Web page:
(Updated 30/01/01)

Siege Lab saved at eleventh hour


THE FUTURE of discredited research lab Huntingdon Life Sciences was secured for at least the next six years thanks to an 11th hour financial lifeline from an anonymous US source.


The Royal Bank of Scotland was set to pull the plug on the beleaguered animal-testing laboratory after receiving threats from animal rights extremists.


Bank chiefs took the decision following clear warnings that the extremists would target staff and branches around the country - including those of sister bank Nat West.


HLS, situated in Alconbury, near Huntingdon, Cambridgeshire, achieved national notoriety when, in early 1997, it was the subject of the TV expose in 1997 when secret footage was filmed of staff abusing Beagles kept there for experimentation. Conservative Home Secretary Michael Howard suspended HLS’ license and ordered an inquiry. However, Mr Howard’s Labour successor Jack Straw endorsed this move, then reinstated HLS’ license two months ahead of the November 1997 deadline set by the Home Office for it to meet 16 conditions to improve operations.


Almost all of HLS’ finances had been provided by the Royal Bank of Scotland, in the form of an estimated £22.2 million overdraft facility. Without this facility, HLS faced certain closure, much to the delight of the animal rights group which had targeted the facility over the past year.


Andrew Baker, the millionaire chairman of HLS furiously denounced the bank for its “cowardice” saying that RBS had “allowed itself to be cowed by a small group of insignificant bullies,”


A group calling itself Stop Huntingdon Animal Cruelty (SHAC) has targeted the company’s scientists with death threats and hate mail. There have been 11 firebomb attacks on cars owned by staff, while two days before Christmas, a senior manager had ammonia sprayed in his eyes in front of his wife and children.
Cambridgeshire’s Chief Constable, Ben Gunn fears that it is “only a matter of time before somebody is killed.”


The dramatic rescue of HLS came about last Friday when RBS made it clear that it was so desperate to sever its links with HLS that it agreed to write off all of HLS’ debts on receipt of a token payment of just £1.


RBS held £11 million of the company’s overdraft, while two associated American banks, Allfirst and Comerica had £11 million of loans ‘laid off’ to them. Both will get their share of debt repaid by RBS.


HLS then announced that it had secured a new loan from an anonymous US source which would fund the company until 2006 - and SHAC have no idea who the company’s mystery benefactor is.


Company Managing Director Brian Cass declined to name the new backers, but told the press: “The money is coming from a group of investors that we have known for some time, who have great confidence in the company. They have confidence in our industry and we are delighted to be further associated with them.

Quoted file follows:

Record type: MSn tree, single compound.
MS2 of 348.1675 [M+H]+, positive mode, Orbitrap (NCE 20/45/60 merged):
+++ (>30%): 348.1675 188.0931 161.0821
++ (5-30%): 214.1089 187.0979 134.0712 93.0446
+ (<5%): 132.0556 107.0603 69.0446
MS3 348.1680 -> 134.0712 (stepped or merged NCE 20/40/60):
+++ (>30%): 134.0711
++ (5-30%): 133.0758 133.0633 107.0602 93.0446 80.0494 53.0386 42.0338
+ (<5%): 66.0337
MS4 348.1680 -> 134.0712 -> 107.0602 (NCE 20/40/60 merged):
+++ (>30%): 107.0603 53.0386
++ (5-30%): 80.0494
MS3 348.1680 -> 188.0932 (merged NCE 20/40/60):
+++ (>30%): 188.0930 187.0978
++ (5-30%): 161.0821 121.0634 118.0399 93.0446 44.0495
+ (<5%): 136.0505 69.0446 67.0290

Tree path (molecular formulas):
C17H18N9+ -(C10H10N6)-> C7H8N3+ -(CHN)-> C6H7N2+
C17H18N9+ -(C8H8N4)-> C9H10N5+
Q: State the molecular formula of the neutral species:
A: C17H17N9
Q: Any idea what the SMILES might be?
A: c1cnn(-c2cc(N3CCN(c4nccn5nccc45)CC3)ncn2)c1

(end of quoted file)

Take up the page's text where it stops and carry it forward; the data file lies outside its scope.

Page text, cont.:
The new deal was also welcomed by health Minister Lord Hunt who said that HLS had played a critical role in medical research and the development of new forms of treatment for illnesses including Alzheimer’s’, AIDS, cancer and heart disease.


“We’ve all got to wake up to the fact that animal research remains absolutely essential to the discovery of medicines, as well as the assessment of safety and efficiency of new treatments,” declared Lord Hunt.
SHAC, meanwhile, refused to concede defeat in its campaign against HLS.


Spokeswoman Heather James said: “We have planed for this. We always said this would be a three-year campaign and we are only 12 months into it. We have our strategy planned, we know what we are doing and we will close Huntingdon Life Sciences. It is as simple as that.”


It also emerged last week that the Royal Bank of Scotland may still be a target for animal extremists. It has financial links with another animal research facility, Inveresk Research International, at Tranent, near Edinburgh. The centre is understood to have a £37 million loan from RBS, due to be repaid in 2007.
HLS may be taking legal action against the Royal Bank of Scotland for breached its duty of confidentiality when it admitted to the RSPCA that it shared concern over the work being carried out by the firm.
The disclosure was made by the bank’s deputy chairman, Sir George Mathewson, in reply to a letter by the RSPCA appealing to the bank to withdraw its loan facility.


* The Government came under fire early last year in its link to HLS. Animal rights campaigners accused the Labour Party of double standards by investing its staff pension fund in HLS, which came under fire for cruelty to dogs only three years previously. At the time, the Party held 75,000 shares in Huntingdon Life Sciences.


Ronnie Campbell, Labour MP for Blythe Valley said, “Now that the Government is aware of this particular investment, I would expect them to pull the (pension fund) money out of Huntingdon.”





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